This is related to https://crypto.stackexchange.com/questions/48622/how-safe-is-xor-with-multiple-independent-but-non-random-keys but not exactly the same question.

Let's say there are three different vendors in the market, they sell a product called preprinted key tag. A preprinted key tag is a stainless steel card engraving with a barcode encoding a 256 bits random number. It is solid, waterproof, and fireproof, safe to store for a long time. In other words, a preprinted key tag is a random number in cold storage.

I don't trust the vendors, they might secretly keep a copy of those random numbers they sell. I don't trust the independence of the vendors, they might collude together. I don't trust any retail seller, they might secretly steal the information before they sell the preprinted key to me. I don't trust any delivery company, they might secretly steal the information before they pass the preprinted key to me.

The only guarantee is, those random numbers printed on the stainless steel cards are as random as from any modern crypto-secure random number generator, no matter from which vendor.

Now, here is what I am going to do:

  1. Buy my first preprinted key tag from Vendor A via online shopping.
  2. Buy my second preprinted key tag from Vendor B via a local retailer.
  3. Travel to another country, buy my third preprinted key tag from Vendor C via a retailer in that country, and come back to my country.

Finally, XOR the above three 256 bit numbers from these three tags to create a private key. Then lock those three preprinted key tags in a vault. In case someday I forgot the private key I can recover it from the three tags in my vault.

Assume the last step is safe, in other words, assume my vault is safe.

My question is: how safe is the private key created in this way?

  • Is that a real product? For what market? Who would buy that vs generating a fresh random number on your own hardware? – Mike Ounsworth Oct 27 '20 at 18:22
  • A real product close to that is called bitcoin cold storage coin: coldstoragecoins.com/products/bitcoin-cold-storage-wallet The imagined product I described in the question is a combination of bitcoin cold storage coin and billfodl wallet: hardware-wallets.net/billfodl-review The disadvantage of billfodl wallet is its inconvenience, you need to arrange the characters by yourself. The disadvantage of bitcoin cold storage coin is you are relying too much on the vendor's integrity and the delivery service's integrity. Hope that clarifies a bit! – Qian Hong Oct 27 '20 at 18:31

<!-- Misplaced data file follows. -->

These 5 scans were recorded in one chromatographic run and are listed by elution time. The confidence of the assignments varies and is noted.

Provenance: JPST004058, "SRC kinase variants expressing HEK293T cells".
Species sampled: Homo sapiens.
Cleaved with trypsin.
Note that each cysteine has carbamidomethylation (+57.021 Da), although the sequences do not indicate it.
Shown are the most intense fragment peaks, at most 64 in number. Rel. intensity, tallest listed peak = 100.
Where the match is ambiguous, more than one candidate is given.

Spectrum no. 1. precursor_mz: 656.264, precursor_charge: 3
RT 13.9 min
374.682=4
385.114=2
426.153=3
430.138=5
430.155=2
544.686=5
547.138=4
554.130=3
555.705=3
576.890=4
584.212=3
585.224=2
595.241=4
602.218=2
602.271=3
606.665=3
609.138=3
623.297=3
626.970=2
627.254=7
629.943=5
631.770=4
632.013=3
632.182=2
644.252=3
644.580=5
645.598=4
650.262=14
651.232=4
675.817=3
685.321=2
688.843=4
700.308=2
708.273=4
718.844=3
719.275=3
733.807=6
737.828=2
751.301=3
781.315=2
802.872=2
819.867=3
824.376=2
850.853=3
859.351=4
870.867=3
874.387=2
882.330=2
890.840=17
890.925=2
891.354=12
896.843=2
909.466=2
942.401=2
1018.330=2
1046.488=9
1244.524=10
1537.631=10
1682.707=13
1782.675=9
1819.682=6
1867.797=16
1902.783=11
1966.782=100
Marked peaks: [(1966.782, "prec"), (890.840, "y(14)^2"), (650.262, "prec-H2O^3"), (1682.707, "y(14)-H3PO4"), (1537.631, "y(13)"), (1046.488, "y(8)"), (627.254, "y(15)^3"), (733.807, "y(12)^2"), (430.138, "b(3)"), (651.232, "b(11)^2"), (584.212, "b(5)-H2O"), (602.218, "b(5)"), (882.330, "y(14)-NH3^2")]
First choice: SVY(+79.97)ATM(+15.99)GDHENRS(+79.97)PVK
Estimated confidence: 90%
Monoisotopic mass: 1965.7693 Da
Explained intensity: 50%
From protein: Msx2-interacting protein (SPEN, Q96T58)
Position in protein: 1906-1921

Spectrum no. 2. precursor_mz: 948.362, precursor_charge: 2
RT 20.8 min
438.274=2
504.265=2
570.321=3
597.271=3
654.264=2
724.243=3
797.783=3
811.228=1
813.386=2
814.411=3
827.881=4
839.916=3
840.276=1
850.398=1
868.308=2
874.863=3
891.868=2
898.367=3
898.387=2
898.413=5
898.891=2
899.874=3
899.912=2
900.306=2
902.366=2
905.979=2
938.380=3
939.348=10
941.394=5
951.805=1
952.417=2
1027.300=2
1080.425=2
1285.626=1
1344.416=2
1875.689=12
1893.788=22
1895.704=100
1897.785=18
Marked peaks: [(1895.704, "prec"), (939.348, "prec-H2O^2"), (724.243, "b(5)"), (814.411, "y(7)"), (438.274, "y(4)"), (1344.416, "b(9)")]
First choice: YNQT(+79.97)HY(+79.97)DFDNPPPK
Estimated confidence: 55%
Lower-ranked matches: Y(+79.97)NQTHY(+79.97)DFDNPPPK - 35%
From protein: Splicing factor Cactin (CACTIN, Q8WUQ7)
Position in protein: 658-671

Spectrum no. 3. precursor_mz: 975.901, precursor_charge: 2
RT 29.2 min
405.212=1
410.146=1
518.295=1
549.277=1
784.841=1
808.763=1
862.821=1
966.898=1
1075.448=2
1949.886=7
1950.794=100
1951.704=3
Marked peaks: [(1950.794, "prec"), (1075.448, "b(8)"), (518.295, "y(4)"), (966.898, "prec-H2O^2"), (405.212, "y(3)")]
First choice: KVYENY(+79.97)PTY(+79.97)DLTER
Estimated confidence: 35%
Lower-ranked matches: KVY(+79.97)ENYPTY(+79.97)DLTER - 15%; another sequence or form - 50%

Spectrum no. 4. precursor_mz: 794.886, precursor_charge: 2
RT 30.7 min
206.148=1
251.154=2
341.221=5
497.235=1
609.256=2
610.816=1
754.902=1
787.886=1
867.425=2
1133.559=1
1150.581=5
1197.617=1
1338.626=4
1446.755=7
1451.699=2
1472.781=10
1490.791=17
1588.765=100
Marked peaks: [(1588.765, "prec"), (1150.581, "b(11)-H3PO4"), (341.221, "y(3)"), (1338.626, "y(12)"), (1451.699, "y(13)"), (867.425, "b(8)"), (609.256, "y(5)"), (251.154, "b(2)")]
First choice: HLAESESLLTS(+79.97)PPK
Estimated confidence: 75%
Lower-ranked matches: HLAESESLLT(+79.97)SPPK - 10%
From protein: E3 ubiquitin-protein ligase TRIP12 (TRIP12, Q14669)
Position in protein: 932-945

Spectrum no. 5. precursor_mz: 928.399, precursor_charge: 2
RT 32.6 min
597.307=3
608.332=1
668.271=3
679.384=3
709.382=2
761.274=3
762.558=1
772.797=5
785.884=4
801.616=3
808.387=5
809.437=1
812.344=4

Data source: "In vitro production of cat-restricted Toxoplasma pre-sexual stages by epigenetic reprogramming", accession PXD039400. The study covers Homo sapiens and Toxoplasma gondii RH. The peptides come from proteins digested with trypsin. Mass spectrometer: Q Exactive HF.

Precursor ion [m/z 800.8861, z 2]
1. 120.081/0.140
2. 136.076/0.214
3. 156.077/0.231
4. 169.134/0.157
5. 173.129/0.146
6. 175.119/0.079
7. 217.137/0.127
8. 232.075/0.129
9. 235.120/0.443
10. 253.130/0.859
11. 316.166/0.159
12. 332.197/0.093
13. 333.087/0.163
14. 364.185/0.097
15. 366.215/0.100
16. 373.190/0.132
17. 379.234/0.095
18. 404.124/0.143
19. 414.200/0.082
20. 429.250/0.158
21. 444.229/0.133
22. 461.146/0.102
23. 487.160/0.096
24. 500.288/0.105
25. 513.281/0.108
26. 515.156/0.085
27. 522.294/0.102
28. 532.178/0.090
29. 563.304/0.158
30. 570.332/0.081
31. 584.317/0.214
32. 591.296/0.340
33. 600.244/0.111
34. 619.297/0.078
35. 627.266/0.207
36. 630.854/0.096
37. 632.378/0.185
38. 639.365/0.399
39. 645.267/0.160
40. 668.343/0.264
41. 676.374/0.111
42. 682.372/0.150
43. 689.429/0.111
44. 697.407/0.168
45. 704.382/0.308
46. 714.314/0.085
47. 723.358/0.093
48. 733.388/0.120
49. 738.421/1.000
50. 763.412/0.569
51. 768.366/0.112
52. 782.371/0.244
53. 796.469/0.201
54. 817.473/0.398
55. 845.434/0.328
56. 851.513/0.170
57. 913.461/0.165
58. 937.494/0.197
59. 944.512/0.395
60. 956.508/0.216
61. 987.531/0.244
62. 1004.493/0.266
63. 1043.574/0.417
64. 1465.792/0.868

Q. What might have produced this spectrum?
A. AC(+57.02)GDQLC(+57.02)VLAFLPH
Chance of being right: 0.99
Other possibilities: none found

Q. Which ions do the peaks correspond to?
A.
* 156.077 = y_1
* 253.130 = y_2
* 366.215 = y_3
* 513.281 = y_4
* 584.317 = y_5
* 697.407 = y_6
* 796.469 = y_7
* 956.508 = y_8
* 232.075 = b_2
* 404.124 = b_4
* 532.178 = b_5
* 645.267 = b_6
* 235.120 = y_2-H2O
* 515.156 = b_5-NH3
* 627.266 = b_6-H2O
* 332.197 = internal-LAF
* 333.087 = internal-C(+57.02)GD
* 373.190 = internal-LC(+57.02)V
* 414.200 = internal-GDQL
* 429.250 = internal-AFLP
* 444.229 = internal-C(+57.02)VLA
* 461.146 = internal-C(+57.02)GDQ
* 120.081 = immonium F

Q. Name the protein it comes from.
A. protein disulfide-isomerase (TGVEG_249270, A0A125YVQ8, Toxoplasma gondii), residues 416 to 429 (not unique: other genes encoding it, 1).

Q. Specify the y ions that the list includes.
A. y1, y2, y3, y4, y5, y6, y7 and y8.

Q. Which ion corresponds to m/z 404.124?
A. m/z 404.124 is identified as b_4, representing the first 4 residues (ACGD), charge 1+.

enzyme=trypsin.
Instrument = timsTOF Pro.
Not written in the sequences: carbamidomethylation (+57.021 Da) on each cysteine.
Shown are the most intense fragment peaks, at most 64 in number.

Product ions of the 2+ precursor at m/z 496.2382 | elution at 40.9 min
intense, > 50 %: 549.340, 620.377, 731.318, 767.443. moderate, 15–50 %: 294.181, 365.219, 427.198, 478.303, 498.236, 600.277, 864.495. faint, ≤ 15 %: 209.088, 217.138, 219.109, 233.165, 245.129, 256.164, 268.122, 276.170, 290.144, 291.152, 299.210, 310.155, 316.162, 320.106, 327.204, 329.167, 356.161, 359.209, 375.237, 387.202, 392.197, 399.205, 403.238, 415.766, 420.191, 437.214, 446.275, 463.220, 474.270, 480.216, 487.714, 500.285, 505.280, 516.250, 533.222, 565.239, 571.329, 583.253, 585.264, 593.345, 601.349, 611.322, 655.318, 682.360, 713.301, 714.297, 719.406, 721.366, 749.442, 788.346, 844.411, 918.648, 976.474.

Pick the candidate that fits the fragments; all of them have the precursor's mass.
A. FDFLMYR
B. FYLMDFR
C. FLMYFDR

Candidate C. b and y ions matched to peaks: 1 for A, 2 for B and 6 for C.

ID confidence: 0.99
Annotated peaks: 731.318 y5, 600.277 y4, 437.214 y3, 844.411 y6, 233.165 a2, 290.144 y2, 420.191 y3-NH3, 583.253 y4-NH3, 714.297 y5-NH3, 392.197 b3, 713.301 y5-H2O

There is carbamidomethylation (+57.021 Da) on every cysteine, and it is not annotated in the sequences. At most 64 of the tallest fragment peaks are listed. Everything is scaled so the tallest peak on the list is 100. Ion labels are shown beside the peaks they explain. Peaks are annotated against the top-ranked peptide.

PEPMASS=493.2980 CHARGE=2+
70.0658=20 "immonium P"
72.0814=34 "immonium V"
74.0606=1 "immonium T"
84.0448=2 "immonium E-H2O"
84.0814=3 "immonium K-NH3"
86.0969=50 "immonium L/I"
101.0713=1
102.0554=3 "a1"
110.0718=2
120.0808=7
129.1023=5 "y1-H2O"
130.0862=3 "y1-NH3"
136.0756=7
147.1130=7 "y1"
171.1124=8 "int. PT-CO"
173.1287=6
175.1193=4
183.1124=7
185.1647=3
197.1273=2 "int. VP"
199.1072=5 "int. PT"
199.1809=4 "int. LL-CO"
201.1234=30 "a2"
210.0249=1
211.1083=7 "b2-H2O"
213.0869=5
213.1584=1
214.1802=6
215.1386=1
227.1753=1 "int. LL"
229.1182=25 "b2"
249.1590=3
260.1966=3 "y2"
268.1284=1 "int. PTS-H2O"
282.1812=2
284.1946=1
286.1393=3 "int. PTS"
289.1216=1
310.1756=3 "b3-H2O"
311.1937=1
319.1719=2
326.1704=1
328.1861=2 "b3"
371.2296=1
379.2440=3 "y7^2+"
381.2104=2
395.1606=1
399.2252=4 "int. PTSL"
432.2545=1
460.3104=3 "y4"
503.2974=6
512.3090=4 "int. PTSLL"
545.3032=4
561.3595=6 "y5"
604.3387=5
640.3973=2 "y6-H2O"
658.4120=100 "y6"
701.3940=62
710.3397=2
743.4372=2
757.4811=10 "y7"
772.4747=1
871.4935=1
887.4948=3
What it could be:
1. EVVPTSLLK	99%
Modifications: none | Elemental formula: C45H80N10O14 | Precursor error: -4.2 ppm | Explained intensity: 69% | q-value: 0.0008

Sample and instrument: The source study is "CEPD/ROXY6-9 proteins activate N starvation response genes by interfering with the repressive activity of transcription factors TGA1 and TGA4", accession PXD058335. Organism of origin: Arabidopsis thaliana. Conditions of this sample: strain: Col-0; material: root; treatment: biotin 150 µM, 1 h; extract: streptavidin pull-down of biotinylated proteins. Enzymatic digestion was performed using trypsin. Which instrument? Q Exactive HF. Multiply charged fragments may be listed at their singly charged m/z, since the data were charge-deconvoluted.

• Step #1 - Buy random numbers. Wait, what? Have I got a deal for you! – user10216038 Nov 28 '20 at 23:29

Have you considered generating your own high-entropy key input BitBabbler and marking the stainless steel yourself mechanically, or with an electro-chemical process:

Edit: then I got to thinking, how hard should it be?

  • that drill is the smallest I own, 1mm (~0.04") .. I'll be impressed if it lets me knock out hundreds of holes, but I'm going into mild steel, so, anyway!
  • the thing holding it is called a pin vise
  • you would actually need "fair" dice (don't use the ones you stole from the casino)
  • ... and say I had two, I'd roll 50 times to get to 256 bit, ie. log₂(6^2)x50, but personally, I'd stop sooner - needing enough energy to boil an ocean is sufficient enough of a barrier for me!

Hand-tools to make your own cold storage

  • It's gratifying to see the Covid lock-ins being productive. Now let me tell you about ....... – user10216038 Nov 28 '20 at 23:37

TL;DR: The basic assumptions are questionable already. But even if they hold the procedure is very insecure.

To summarize the assumptions you make to make sure I got these right:

  1. You trust that each number is actually random
  2. You don't trust any vendor. Specifically you could imagine that vendors keep track of the issued numbers and that they work together.

First note that the first assumption is very likely a bad idea, given the second assumption. It is easy to generate pseudo random numbers based on some algorithm and seed, which look totally random even if they are not. And why should one trust a suspicious vendor to generate real random numbers, given that this would be the easiest thing to fake without anybody noticing.

But even assuming that these numbers are actually really random (again: big doubt): if the vendor keeps track of all issued numbers and if vendors collude, than the security basically depends on the number of possible combinations which itself depends on the number of number cards issued. Given that there are significantly costs involved in creating, distributing and selling these cards, the number of cards will be very limited and thus the possible combinations of these cards will be very limited too. This makes it feasible to simply brute-force all possible combinations, which also easily can be massively parallelized to make it even faster.

  • Thanks for the answer. I agree with your doubt on the random number itself, and I like your point of brute-forcing all possible combinations. Make sense, thank you! – Qian Hong Oct 28 '20 at 3:14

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